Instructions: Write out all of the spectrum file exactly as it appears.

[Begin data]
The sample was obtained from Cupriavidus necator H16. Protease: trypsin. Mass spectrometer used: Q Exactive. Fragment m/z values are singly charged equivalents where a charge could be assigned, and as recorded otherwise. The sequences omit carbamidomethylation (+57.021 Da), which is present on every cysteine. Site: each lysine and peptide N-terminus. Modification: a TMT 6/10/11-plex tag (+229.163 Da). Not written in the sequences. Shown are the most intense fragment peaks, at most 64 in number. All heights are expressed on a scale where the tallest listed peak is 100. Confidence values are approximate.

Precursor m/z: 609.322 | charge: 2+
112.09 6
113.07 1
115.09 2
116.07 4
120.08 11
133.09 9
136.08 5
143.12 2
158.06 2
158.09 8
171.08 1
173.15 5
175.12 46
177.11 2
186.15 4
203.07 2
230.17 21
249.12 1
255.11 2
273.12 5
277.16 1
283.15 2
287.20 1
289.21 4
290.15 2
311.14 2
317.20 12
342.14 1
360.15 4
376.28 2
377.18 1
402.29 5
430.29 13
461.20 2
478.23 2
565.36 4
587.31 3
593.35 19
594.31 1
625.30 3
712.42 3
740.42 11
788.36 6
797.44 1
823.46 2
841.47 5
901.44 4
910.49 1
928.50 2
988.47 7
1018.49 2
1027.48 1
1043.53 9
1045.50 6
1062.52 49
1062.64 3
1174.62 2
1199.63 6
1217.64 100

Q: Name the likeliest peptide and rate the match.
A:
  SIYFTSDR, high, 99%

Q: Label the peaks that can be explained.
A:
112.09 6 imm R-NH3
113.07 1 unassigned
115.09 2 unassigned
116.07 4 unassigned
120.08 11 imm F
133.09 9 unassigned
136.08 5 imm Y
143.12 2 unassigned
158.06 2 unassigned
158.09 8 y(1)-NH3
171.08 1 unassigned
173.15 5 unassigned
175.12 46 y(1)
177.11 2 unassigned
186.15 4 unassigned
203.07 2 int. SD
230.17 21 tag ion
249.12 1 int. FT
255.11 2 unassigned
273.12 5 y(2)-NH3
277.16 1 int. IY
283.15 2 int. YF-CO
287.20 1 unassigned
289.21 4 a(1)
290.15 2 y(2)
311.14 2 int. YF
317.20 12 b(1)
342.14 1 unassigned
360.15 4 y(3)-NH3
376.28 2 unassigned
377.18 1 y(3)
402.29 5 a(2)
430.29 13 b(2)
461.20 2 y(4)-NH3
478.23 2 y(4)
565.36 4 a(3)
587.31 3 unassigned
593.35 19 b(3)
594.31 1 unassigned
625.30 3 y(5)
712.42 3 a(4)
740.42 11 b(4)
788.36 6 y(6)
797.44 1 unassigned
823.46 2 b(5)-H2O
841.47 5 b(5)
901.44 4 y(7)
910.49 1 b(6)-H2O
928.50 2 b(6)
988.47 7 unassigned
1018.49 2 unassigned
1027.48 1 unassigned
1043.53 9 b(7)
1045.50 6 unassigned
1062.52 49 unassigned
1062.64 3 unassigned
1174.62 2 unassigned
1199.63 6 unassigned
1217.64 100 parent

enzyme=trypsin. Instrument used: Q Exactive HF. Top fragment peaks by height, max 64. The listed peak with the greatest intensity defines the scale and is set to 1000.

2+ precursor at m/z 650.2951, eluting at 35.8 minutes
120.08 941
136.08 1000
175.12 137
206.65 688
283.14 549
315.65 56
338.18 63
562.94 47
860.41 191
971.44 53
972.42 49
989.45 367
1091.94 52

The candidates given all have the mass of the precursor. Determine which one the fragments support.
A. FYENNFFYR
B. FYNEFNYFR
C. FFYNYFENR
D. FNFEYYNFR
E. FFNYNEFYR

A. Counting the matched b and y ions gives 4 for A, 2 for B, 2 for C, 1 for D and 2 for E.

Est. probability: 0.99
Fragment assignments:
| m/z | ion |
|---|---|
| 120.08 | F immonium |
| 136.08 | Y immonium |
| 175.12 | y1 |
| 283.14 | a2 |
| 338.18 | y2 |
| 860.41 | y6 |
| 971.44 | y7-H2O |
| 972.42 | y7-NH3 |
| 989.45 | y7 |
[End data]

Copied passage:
The sample was obtained from Cupriavidus necator H16. Protease: trypsin. Mass spectrometer used: Q Exactive. Fragment m/z values are singly charged equivalents where a charge could be assigned, and as recorded otherwise. The sequences omit carbamidomethylation (+57.021 Da), which is present on every cysteine. Site: each lysine and peptide N-terminus. Modification: a TMT 6/10/11-plex tag (+229.163 Da). Not written in the sequences. Shown are the most intense fragment peaks, at most 64 in number. All heights are expressed on a scale where the tallest listed peak is 100. Confidence values are approximate.

Precursor m/z: 609.322 | charge: 2+
112.09 6
113.07 1
115.09 2
116.07 4
120.08 11
133.09 9
136.08 5
143.12 2
158.06 2
158.09 8
171.08 1
173.15 5
175.12 46
177.11 2
186.15 4
203.07 2
230.17 21
249.12 1
255.11 2
273.12 5
277.16 1
283.15 2
287.20 1
289.21 4
290.15 2
311.14 2
317.20 12
342.14 1
360.15 4
376.28 2
377.18 1
402.29 5
430.29 13
461.20 2
478.23 2
565.36 4
587.31 3
593.35 19
594.31 1
625.30 3
712.42 3
740.42 11
788.36 6
797.44 1
823.46 2
841.47 5
901.44 4
910.49 1
928.50 2
988.47 7
1018.49 2
1027.48 1
1043.53 9
1045.50 6
1062.52 49
1062.64 3
1174.62 2
1199.63 6
1217.64 100

Q: Name the likeliest peptide and rate the match.
A:
  SIYFTSDR, high, 99%

Q: Label the peaks that can be explained.
A:
112.09 6 imm R-NH3
113.07 1 unassigned
115.09 2 unassigned
116.07 4 unassigned
120.08 11 imm F
133.09 9 unassigned
136.08 5 imm Y
143.12 2 unassigned
158.06 2 unassigned
158.09 8 y(1)-NH3
171.08 1 unassigned
173.15 5 unassigned
175.12 46 y(1)
177.11 2 unassigned
186.15 4 unassigned
203.07 2 int. SD
230.17 21 tag ion
249.12 1 int. FT
255.11 2 unassigned
273.12 5 y(2)-NH3
277.16 1 int. IY
283.15 2 int. YF-CO
287.20 1 unassigned
289.21 4 a(1)
290.15 2 y(2)
311.14 2 int. YF
317.20 12 b(1)
342.14 1 unassigned
360.15 4 y(3)-NH3
376.28 2 unassigned
377.18 1 y(3)
402.29 5 a(2)
430.29 13 b(2)
461.20 2 y(4)-NH3
478.23 2 y(4)
565.36 4 a(3)
587.31 3 unassigned
593.35 19 b(3)
594.31 1 unassigned
625.30 3 y(5)
712.42 3 a(4)
740.42 11 b(4)
788.36 6 y(6)
797.44 1 unassigned
823.46 2 b(5)-H2O
841.47 5 b(5)
901.44 4 y(7)
910.49 1 b(6)-H2O
928.50 2 b(6)
988.47 7 unassigned
1018.49 2 unassigned
1027.48 1 unassigned
1043.53 9 b(7)
1045.50 6 unassigned
1062.52 49 unassigned
1062.64 3 unassigned
1174.62 2 unassigned
1199.63 6 unassigned
1217.64 100 parent

enzyme=trypsin. Instrument used: Q Exactive HF. Top fragment peaks by height, max 64. The listed peak with the greatest intensity defines the scale and is set to 1000.

2+ precursor at m/z 650.2951, eluting at 35.8 minutes
120.08 941
136.08 1000
175.12 137
206.65 688
283.14 549
315.65 56
338.18 63
562.94 47
860.41 191
971.44 53
972.42 49
989.45 367
1091.94 52

The candidates given all have the mass of the precursor. Determine which one the fragments support.
A. FYENNFFYR
B. FYNEFNYFR
C. FFYNYFENR
D. FNFEYYNFR
E. FFNYNEFYR

A. Counting the matched b and y ions gives 4 for A, 2 for B, 2 for C, 1 for D and 2 for E.

Est. probability: 0.99
Fragment assignments:
| m/z | ion |
|---|---|
| 120.08 | F immonium |
| 136.08 | Y immonium |
| 175.12 | y1 |
| 283.14 | a2 |
| 338.18 | y2 |
| 860.41 | y6 |
| 971.44 | y7-H2O |
| 972.42 | y7-NH3 |
| 989.45 | y7 |